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A warning for the FBI and hope for the nation

Washington Examiner logo Washington Examiner 12/6/2022 Thomas J. Baker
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The FBI has one last chance to reform itself.

The Republican minority on the House Judiciary Committee released a report on Friday, Nov. 4, which runs over 1,000 pages. It damningly details cultural rot within the FBI. Its opening statement asserts the rot emanates from the top of the Bureau and the centralization of decision-making in Washington. The report includes new information from whistleblowers describing "a systematic culture of unaccountability" and specifically cites the FBI’s continuing lack of responsiveness to congressional inquiries.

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With the final election results, the report’s authors are on their way to the majority. Representative Jim Jordan of Ohio is to become chairman of the House Judiciary Committee, and in January, his plans for an investigation of the FBI will get underway.

The report is a warning for the FBI, as well as a road map of what needs to be fixed. There is a narrow window for Bureau leadership to start on the needed self-reform before drastic changes are forced on them by Congress. Many of the necessary reforms can be handled by the Bureau itself — if there is the will and the recognition that these matters need to be fixed. Others are matters that will require legislative action.

Part of former director Robert Mueller’s drive to make the FBI more like an intelligence agency was the centralization of case management at FBI headquarters in Washington rather than in Field Offices around the country. Levels of review — and independent judgment — were eliminated. The phenomenon was noted in the House report’s opening statement. This centralization of case management at FBI headquarters must be put behind us. This is something the FBI can change itself.

Former Directors William Webster and Louis Freeh insisted that the FBI respond promptly to any congressional request. In those days, a congressional committee didn’t need a subpoena to get information from the FBI. These former FBI leaders often reminded us of Congress’s legitimate oversight role. This was particularly true for the “Gang of Eight” — the two party leaders in each house of Congress and the chairs and ranking minority members of both the Senate and House intelligence committees, which were created by statute to ensure the existence of a secure vehicle through which congressional leaders could be briefed on sensitive counterintelligence or terrorism investigations.

Those of us who worked for Webster and Freeh made sure they and Congress got prompt responses. Congressional relations at the FBI were then handled by a career agent manager who knew where in the FBI bureaucracy to find the answers to congressional inquiries.

The Mueller-Comey years saw outside professionals brought in to handle the FBI’s Congressional relations. Some were politicians and some were media veterans. They lacked the insider’s knowledge and identification with the FBI and its culture. The most recent among this parade was slammed in an August 2021 DOJ Inspector General report for carrying on a sexual affair with a subordinate and causing disruption in the workplace — another example of continuing cultural rot.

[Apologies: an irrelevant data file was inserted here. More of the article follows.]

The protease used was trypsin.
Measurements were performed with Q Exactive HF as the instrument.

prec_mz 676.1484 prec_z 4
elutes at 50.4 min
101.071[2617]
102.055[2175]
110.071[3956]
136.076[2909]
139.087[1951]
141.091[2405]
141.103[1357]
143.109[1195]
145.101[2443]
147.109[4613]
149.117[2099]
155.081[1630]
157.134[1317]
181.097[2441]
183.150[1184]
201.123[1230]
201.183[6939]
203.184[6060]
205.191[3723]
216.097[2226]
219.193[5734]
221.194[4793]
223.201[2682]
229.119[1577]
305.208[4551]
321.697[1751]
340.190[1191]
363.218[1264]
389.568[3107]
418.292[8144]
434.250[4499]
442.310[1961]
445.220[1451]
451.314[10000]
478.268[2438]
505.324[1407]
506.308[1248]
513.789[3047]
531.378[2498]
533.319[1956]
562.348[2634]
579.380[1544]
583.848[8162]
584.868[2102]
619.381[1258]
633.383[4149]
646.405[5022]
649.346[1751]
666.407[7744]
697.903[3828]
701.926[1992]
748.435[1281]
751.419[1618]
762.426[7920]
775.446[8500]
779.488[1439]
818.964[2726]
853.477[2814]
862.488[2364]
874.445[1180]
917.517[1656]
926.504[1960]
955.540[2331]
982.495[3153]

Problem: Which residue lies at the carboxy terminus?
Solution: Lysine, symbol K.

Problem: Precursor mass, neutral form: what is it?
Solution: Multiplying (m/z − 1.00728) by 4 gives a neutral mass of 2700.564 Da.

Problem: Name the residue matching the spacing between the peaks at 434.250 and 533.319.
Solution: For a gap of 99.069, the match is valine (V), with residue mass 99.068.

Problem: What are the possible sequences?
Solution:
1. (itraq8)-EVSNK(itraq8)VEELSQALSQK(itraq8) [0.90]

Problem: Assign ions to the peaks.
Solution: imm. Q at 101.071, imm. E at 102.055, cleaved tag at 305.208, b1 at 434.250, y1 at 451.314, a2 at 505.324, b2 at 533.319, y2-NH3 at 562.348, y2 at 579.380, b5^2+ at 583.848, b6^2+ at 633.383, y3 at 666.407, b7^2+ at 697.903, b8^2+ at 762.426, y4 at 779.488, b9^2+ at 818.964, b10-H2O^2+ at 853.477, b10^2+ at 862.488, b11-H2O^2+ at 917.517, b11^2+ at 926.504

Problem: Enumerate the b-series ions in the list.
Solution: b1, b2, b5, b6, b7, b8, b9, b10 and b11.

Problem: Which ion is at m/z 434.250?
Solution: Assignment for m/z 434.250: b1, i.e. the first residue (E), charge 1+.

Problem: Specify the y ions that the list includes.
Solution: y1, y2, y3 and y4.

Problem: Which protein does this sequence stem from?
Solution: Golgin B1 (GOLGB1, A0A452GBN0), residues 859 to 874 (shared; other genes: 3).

The FBI’s relationship with Congress needs to be restored to one of mutual respect. The “Gang of Eight,” the time-tested vehicle for sharing sensitive information, should be used again. The head of the Bureau’s Office of Congressional Affairs should come from the agent ranks.

The reform of the FISA process is something Congress must address. But the Bureau and the DOJ need not wait for Congress to act. An internal standard of avoiding the use of FISA to target an American citizen can be adopted before Congress forces even more restrictive controls on counterintelligence investigations. In the wake of IG’s findings, the Bureau has instituted additional rules and guidelines for FISA. These will have to be vigorously enforced. Recall that with the Comey clique, the previously existing guidelines were simply ignored.

Most importantly, an emphasis on the Constitution as a cornerstone of the Bureau’s work is needed. Special Agents have always been instructed about our Constitution. After all, it is they who interview suspects and conduct searches. A new category of employee has arisen under the post-9/11 paradigm, Intelligence Analysts, who now play a major role in the Bureau’s mission. These are the employees who deal with intelligence estimates. Their actions also ultimately affect people’s liberty. It is imperative that they, too, receive ongoing training about our Constitution.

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To change culture, many things must be done consistently, both big and small. The first would be to recognize the problem. Wray has been reluctant to do this by taking shelter in the fact that the malefactors — “the bad apples” — are no longer employed at the FBI.

Ideally, the work of the House Judiciary Committee, like the Pike and Church committees of the late 1970s, should be bipartisan. After all, these abuses threaten those on the Left as well as the Right. Sadly, that is less likely in today’s hyper-partisan atmosphere. Nonetheless, the FBI itself has a chance to reform and give hope to all Americans.

Thomas J. Baker is the author of The Fall of the FBI.

 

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Original Author: Thomas J. Baker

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